Wide variety of technology brings care directly to the patient
From testing to telemetry, patient care is being brought to the bedside of a growing number of patients across the country. Engendered by constantly evolving and improving technology, patient-focused care is demonstrating a significant potential for improving patient safety while bolstering satisfaction.
"Rather than having the patient go through the pain and suffering of being moved around, we now bring the treatment or testing to them through patient-focused care," says Patrice L. Spath, a consultant with Brown-Spath & Associates in Forest Grove, OR. "They become the center of the wheel."
The centerpiece of patient-focused care is a growing array of services known as point-of-care (POC) services. Among these is POC testing. "In general, [POC] has a number of advantages," says James Nichols, PhD, associate professor of pathology at Tufts University School of Medicine in Boston, and medical director of clinical chemistry for Baystate Health System in Springfield, MA, where he supervises POC testing. "It requires a smaller amount of blood and is minimally invasive, which is very useful for neonates, who do not have much blood. And you can do the test right there and go on with the treatment, which maintains continuity of care."
Marc T. Zubrow, MD, director of critical care for Christiana Care Health System in Newark, DE, says he is reaping benefits in both patient safety and satisfaction from his recently installed Flexible Monitoring system (manufactured by Welch Allyn Inc. based in Skaneateles Falls, NY), which uses wireless telemetry to monitor patient heart rhythms.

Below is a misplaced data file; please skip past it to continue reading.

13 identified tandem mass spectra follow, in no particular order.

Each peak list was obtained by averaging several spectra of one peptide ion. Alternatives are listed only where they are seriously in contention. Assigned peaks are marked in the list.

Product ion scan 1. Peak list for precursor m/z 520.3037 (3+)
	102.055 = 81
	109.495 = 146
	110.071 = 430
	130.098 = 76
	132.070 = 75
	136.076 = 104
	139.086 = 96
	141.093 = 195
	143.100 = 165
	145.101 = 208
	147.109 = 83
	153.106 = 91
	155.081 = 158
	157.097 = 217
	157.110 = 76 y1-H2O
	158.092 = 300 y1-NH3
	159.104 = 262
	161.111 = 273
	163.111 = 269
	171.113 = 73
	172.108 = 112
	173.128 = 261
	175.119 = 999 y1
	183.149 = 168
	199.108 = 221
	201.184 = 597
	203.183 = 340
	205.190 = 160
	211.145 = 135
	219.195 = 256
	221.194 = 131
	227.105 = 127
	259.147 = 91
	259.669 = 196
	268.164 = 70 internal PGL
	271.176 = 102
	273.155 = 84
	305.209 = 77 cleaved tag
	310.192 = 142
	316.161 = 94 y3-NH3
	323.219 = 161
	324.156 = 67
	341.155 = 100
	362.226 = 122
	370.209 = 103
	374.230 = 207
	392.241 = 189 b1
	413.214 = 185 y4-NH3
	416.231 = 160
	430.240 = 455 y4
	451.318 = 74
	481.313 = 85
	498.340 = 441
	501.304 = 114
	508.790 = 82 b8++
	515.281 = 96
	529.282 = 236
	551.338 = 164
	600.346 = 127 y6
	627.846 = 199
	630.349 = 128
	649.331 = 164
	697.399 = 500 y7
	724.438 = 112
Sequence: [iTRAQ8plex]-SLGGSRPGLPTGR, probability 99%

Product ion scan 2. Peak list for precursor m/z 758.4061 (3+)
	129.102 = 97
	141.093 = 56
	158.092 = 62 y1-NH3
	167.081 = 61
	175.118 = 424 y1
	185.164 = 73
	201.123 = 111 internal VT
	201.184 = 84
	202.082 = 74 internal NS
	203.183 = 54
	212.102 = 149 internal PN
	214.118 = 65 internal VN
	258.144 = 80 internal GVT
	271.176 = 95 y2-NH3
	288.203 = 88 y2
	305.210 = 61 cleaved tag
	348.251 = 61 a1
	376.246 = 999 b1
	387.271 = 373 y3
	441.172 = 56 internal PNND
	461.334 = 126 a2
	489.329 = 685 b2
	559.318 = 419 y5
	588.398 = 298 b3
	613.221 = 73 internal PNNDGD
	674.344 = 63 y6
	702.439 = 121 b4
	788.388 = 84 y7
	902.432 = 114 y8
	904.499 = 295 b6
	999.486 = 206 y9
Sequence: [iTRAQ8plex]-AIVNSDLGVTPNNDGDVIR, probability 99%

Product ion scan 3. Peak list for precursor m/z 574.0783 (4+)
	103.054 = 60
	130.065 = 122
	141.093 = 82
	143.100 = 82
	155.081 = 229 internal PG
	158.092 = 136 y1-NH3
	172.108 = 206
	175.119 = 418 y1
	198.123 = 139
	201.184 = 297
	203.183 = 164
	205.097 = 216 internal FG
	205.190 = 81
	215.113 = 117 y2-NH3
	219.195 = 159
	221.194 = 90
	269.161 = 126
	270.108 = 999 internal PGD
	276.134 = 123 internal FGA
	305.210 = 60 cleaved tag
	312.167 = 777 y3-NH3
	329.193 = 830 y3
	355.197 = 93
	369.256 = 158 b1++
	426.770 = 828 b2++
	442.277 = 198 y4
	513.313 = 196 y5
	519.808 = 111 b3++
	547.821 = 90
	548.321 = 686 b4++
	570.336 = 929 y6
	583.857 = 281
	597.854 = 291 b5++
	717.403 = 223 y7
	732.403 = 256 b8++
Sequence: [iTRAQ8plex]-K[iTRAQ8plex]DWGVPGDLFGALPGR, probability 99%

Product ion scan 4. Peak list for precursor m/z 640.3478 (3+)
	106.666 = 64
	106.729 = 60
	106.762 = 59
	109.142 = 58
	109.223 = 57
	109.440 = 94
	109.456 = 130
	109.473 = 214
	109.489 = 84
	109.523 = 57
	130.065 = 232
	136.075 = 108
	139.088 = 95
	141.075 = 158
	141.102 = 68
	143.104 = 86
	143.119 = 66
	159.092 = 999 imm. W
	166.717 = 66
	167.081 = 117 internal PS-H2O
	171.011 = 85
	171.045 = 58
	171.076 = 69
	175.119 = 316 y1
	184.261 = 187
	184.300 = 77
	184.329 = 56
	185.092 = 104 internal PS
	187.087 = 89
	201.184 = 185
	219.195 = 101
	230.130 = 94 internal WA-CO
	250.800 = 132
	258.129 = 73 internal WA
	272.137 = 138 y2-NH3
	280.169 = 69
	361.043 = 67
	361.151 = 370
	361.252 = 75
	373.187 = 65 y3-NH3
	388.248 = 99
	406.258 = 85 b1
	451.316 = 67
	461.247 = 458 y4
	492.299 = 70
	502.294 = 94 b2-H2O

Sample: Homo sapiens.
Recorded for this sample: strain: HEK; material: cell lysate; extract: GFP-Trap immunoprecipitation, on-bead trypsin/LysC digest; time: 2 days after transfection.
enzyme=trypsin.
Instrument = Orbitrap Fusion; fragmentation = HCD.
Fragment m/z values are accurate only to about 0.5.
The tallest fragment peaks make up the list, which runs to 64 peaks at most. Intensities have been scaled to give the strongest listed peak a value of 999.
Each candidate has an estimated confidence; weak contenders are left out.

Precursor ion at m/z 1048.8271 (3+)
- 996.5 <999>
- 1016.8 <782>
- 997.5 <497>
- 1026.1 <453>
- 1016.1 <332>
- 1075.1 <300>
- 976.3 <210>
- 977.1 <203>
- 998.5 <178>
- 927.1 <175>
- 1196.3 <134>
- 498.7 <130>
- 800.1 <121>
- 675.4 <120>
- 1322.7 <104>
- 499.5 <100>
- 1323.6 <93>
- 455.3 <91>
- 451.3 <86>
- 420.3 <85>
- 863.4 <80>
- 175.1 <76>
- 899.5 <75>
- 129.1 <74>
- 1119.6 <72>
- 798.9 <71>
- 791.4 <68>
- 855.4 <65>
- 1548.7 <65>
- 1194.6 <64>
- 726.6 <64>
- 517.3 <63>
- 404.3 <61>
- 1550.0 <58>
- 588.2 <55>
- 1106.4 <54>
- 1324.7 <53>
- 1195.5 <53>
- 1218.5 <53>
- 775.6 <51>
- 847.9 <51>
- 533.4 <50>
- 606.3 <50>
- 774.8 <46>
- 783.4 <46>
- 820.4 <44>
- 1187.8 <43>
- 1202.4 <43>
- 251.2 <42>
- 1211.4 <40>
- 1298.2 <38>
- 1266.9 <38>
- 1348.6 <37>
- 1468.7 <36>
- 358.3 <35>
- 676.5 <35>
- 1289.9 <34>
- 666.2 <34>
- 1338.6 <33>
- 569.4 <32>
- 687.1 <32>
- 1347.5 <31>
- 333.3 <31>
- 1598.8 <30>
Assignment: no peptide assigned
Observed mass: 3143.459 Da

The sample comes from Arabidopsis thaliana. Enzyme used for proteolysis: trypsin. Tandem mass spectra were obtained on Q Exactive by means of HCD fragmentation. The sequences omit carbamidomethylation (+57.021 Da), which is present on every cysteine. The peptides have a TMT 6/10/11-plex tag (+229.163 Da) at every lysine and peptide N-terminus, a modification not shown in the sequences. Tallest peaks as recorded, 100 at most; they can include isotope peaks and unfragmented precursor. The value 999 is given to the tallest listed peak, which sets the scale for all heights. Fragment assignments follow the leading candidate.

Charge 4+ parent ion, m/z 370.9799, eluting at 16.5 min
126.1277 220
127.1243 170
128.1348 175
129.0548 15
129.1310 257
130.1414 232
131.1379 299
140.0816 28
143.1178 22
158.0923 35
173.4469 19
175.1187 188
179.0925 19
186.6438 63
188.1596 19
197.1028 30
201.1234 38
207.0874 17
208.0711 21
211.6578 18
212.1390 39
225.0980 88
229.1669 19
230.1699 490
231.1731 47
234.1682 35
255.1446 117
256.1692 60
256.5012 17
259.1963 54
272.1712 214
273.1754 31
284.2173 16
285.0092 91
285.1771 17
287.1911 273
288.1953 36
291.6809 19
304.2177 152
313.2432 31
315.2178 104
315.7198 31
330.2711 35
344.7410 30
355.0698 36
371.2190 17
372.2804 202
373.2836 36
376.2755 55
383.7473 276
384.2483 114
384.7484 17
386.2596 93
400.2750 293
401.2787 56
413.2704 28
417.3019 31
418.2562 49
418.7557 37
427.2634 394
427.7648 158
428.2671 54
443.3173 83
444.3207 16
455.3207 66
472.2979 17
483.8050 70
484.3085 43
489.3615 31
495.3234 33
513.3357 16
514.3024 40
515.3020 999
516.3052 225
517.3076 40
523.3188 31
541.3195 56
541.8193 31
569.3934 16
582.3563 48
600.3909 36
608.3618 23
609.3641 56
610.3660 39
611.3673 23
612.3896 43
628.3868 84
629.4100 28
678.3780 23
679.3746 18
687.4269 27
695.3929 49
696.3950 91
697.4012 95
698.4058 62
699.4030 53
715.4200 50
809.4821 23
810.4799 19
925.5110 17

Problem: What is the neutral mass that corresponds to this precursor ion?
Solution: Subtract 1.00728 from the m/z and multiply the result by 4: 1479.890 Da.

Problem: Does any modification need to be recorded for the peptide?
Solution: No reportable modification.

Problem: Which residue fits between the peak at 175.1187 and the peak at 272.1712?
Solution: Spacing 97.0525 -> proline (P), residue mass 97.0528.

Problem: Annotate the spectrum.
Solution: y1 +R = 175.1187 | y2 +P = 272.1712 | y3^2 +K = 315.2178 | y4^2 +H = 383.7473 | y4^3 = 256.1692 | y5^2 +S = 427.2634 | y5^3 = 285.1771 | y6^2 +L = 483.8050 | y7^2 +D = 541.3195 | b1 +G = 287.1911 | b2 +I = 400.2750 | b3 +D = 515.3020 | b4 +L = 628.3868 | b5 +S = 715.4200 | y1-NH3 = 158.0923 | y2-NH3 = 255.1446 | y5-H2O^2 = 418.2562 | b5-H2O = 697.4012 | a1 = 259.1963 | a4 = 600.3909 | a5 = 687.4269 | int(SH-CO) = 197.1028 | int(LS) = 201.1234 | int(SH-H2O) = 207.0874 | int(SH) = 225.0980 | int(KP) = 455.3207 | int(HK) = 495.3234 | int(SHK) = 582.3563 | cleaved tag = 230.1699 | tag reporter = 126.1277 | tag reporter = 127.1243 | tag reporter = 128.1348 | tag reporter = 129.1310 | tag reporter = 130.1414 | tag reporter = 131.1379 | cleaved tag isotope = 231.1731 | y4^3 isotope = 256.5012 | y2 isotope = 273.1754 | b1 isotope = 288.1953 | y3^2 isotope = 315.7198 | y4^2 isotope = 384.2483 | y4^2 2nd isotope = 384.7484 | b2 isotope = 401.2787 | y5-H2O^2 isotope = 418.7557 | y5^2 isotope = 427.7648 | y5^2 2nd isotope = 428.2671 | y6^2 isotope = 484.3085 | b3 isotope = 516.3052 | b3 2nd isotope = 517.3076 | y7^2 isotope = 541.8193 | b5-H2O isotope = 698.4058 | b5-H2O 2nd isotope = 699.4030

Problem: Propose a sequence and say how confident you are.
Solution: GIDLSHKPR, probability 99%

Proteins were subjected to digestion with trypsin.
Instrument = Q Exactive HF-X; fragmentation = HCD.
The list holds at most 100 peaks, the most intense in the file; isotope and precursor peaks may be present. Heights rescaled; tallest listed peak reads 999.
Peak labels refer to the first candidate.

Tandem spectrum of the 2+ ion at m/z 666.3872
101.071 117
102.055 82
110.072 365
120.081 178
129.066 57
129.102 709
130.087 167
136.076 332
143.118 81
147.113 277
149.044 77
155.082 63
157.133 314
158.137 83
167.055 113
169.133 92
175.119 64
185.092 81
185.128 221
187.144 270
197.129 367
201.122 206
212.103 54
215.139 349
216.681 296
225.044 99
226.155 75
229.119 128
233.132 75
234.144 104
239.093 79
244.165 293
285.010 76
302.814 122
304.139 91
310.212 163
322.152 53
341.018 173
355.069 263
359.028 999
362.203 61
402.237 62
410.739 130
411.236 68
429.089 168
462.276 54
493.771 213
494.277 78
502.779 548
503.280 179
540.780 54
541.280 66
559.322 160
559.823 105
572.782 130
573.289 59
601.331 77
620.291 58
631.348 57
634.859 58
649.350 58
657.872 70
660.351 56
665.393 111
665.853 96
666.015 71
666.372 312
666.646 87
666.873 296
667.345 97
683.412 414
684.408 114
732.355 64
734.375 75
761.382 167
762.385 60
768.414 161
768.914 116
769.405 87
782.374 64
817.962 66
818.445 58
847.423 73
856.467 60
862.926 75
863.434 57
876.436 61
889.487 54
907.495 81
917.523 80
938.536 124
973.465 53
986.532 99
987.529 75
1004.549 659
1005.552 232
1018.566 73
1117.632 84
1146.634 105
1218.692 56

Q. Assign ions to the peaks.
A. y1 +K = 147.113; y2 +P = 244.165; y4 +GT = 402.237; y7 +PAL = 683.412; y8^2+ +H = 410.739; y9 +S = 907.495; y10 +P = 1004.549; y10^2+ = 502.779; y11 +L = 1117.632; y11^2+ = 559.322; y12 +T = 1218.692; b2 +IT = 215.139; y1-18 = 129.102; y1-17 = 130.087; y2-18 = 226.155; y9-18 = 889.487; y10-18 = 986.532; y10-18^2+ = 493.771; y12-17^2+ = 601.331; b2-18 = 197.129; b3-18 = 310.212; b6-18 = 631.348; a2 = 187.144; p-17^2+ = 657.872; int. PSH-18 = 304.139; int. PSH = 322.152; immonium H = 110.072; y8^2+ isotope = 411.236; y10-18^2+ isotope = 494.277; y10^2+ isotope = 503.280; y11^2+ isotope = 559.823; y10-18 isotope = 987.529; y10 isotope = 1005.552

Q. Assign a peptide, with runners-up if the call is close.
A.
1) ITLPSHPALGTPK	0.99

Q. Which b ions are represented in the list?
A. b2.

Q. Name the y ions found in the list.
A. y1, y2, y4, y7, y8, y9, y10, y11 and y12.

"Patients can literally go anywhere, and people will know what’s going on [with them]; and they can be easily found in case of emergency," he notes. "Also, I had observed that in regular step-down units, the monitor watchers really weren’t watching; nurses had many other duties and were often called away. Plus, the cacophony of alarms in traditional step-down units is disturbing, especially when a patient is trying to sleep."
Spath agrees that patient-focused care can enhance patient safety. "There’s a significant patient safety aspect, in that any time a patient is handed off from one caregiver to another, there is a chance for an event,. Not only does the patient have to be handed off, but information relevant to that patient has to be handed off as well."
In addition, POC enhances patient safety through improved identification technology, she adds. "If you are right at the bedside and get a drop of blood to test, you don’t have to worry about the vial being mislabeled, getting mixed up, and having the wrong report coming back," Spath notes. "It definitely does minimize the patient ID problem."
The number of applications for POC services is nearly as wide as the applications a health care professional can envision. In testing alone, for example, it can include:
- blood gases
- blood urea nitrogen
"There is an advantage to performing the top 10 most popular tests at the patient bedside since it is expensive to package, transport, unpackage, relabel, and rack the specimens for analysis. Furthermore, bottlenecks are created in the central laboratory when large numbers of specimens queue up for labeling, aliquoting, and centrifugation,"1 wrote Robin A. Felder, PhD, of the Uni-versity of Virginia, Charlottesville.